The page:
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America East Notebook

December 4, 2003 Conference Notes No Comments



America East Notebook

by Adam Reich

Baltimore’s Best

UMBC won the Battle of Baltimore for the fourth consecutive season after toppling Towson 59-53 on Saturday. Recently, the Retrievers have dominated this four-team tournament, which includes Baltimore area schools UMBC, Towson and Loyola each year and either Coppin State or Morgan State. Junior Andrew Feeley was named the tournament’s Most Valuable Player. He notched nineteen points and ten rebounds in UMBC’s win over Loyola and had ten points and five boards in the final against the Tigers.

Mountaineering

For the second straight season the Northeastern Huskies knocked off a Big East squad on their own home court. The Huskies followed up last season’s win at Boston College by shocking West Virginia 91-84 Saturday. The Mountaineers led 72-71 with just over six minutes remaining before Northeastern made its run. Marcus Barnes scored a career-high 31 points on 10-of-22 shooting, including 7-of-12 from beyond the arc. His seven three-pointers tied the school record. Jose Juan Barea tallied nineteen points and tied his career-high with ten assists.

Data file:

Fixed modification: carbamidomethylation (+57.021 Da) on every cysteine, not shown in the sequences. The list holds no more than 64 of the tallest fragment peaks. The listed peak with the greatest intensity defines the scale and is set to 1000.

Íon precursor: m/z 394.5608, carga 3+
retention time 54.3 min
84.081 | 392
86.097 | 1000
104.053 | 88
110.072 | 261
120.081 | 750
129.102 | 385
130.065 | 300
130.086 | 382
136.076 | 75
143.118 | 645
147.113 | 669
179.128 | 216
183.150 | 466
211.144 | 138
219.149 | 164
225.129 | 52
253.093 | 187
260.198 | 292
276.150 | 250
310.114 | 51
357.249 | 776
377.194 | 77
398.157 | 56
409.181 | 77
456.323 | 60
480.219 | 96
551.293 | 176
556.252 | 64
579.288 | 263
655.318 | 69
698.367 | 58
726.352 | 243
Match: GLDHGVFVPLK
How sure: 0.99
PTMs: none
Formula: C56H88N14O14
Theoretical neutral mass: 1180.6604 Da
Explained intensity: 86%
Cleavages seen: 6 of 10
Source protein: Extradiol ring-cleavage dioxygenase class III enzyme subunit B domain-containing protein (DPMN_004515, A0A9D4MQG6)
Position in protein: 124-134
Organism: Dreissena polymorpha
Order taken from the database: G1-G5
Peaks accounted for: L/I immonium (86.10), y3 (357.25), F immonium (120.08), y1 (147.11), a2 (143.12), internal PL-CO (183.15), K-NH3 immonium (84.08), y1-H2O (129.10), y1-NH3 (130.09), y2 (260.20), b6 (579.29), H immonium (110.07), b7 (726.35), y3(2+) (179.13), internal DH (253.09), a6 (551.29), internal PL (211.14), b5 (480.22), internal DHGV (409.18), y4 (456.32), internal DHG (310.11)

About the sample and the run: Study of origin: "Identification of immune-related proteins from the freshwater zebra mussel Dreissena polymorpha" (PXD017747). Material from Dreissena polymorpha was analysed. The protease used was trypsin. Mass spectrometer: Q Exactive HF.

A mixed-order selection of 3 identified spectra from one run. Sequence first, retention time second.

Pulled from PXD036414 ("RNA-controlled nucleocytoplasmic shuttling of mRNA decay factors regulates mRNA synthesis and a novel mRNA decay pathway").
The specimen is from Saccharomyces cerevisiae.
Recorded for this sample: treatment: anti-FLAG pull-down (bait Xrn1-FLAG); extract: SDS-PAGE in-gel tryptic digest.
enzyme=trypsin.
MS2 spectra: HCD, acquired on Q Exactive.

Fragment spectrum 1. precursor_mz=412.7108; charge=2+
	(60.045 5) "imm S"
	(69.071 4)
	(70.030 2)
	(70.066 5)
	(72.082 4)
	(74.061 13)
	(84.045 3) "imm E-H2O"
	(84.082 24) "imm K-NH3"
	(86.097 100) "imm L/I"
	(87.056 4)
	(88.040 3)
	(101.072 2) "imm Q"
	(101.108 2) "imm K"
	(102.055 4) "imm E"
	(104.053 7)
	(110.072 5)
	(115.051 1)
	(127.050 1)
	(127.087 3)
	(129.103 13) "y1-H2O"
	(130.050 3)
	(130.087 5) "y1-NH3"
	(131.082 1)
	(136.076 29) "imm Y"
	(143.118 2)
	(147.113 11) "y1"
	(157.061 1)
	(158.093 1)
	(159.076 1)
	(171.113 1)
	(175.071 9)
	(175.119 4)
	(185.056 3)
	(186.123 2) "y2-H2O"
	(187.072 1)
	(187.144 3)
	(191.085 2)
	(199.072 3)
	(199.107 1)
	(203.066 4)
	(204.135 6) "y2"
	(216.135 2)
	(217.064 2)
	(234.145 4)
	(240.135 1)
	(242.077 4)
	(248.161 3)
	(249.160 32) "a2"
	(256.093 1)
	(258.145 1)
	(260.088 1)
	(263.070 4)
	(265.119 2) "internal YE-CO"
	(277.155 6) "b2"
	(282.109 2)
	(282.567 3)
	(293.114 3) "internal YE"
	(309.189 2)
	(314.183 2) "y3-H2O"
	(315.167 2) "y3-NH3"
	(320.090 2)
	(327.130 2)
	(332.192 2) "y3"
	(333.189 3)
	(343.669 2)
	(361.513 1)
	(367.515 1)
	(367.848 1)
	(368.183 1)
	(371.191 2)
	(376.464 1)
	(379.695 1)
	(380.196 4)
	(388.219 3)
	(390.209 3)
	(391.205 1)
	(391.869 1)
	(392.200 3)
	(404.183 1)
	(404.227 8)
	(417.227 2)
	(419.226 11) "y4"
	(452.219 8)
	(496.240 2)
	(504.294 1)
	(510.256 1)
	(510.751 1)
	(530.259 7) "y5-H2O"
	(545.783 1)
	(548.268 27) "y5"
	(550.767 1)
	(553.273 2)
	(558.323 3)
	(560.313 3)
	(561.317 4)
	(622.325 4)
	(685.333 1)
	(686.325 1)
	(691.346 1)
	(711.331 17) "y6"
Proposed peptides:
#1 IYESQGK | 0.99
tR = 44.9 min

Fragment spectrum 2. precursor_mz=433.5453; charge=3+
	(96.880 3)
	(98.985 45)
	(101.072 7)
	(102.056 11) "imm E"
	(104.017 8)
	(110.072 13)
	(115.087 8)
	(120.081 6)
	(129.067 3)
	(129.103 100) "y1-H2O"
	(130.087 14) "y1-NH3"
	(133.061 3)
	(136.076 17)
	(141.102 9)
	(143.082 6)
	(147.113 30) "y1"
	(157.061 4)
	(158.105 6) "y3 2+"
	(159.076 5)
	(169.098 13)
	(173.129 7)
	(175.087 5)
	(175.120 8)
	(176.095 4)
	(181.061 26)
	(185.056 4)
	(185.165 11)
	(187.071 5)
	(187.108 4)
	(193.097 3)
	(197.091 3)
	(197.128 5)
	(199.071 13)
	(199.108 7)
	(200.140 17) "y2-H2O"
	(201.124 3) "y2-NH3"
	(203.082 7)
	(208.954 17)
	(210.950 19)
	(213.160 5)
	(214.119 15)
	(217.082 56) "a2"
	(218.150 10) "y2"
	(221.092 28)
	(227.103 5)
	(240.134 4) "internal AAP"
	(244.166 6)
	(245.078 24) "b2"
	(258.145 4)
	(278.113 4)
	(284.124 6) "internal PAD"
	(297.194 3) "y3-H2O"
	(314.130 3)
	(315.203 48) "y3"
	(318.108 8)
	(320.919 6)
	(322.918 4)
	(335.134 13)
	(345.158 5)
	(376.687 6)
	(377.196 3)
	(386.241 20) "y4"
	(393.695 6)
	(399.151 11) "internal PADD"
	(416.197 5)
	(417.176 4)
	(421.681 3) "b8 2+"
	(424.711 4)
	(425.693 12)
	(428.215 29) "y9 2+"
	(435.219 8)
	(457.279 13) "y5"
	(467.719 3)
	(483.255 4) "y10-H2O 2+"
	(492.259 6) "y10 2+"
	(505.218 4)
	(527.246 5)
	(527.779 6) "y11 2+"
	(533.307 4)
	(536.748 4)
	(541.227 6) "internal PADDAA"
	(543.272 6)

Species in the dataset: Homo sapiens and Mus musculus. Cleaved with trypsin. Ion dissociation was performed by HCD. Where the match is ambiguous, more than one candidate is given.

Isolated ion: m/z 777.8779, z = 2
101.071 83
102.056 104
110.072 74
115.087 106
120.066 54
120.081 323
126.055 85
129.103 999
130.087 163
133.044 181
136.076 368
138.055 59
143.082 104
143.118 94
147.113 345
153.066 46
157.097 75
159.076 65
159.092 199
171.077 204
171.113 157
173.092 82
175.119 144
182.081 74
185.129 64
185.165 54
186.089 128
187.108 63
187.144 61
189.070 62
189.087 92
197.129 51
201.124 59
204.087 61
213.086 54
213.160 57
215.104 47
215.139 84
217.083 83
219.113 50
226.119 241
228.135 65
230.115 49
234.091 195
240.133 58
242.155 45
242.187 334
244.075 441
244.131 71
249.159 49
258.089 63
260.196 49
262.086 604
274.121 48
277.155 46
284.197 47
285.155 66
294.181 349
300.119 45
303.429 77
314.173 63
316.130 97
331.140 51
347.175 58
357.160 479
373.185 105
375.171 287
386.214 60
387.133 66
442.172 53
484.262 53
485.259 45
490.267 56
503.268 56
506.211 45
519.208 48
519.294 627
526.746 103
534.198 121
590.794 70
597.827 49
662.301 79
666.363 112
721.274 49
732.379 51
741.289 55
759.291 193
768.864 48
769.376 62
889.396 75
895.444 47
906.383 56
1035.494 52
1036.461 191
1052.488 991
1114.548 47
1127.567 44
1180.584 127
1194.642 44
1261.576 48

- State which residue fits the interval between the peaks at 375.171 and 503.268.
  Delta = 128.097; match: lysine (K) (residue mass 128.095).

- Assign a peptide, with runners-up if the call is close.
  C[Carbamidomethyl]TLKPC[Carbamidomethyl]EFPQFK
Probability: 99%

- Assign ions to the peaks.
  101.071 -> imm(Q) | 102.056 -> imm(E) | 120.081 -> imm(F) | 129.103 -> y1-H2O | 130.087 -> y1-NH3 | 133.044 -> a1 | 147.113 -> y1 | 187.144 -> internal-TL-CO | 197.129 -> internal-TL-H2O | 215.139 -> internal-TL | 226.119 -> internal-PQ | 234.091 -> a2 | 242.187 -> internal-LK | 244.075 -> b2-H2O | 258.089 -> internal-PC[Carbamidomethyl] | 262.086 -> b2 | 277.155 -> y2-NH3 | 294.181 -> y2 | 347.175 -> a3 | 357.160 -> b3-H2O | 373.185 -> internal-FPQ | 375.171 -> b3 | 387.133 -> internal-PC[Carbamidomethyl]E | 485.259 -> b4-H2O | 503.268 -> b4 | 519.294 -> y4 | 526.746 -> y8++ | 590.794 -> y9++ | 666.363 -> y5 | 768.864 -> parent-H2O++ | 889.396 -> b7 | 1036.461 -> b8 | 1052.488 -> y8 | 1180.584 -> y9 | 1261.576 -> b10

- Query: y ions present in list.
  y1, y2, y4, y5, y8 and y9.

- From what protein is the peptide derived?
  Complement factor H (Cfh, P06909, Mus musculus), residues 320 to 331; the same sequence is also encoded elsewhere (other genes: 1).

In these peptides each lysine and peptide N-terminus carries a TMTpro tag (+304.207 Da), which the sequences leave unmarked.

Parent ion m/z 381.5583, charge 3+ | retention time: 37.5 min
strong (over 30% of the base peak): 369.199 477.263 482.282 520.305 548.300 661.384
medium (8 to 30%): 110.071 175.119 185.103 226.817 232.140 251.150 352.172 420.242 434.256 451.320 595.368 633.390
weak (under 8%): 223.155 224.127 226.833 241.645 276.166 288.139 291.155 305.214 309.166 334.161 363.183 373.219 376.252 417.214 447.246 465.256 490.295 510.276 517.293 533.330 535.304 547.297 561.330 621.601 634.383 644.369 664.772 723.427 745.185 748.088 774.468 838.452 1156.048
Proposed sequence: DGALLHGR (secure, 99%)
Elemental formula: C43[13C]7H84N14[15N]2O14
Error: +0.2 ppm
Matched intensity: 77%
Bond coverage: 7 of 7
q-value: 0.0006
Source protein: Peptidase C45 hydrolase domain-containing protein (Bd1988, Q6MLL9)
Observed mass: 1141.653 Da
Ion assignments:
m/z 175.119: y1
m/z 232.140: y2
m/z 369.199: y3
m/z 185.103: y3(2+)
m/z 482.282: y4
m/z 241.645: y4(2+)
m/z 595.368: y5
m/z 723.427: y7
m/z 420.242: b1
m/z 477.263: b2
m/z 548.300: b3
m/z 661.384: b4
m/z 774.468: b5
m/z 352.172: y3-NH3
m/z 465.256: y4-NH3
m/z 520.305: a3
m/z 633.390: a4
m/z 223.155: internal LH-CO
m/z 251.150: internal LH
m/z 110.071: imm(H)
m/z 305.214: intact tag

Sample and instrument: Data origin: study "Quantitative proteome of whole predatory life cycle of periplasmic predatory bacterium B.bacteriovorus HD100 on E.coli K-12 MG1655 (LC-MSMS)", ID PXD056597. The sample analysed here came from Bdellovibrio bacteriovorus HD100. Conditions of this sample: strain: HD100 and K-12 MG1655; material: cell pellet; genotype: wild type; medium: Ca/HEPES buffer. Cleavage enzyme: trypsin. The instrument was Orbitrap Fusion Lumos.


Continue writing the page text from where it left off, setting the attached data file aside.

The New Wizard of Westwood

Although Vermont fell to UCLA at Pauley Pavilion 68-67 Saturday night, junior forward Taylor Coppenrath put on a scoring display that reminded folks of the days when Lew Alcindor and Bill Walton owned the court. The reigning America East Player of the Year, Coppenrath shot 13-of-27 from the field, including 4-of-5 from three-point range and 8-of-8 from the free throw line. He also added five rebounds and had a career-high five assists. When asked about Coppenrath’s performance, UVM’s personable head coach Tom Brennan remarked, “(Taylor) made a case to become a contender for Pac-10 Player of the Year.”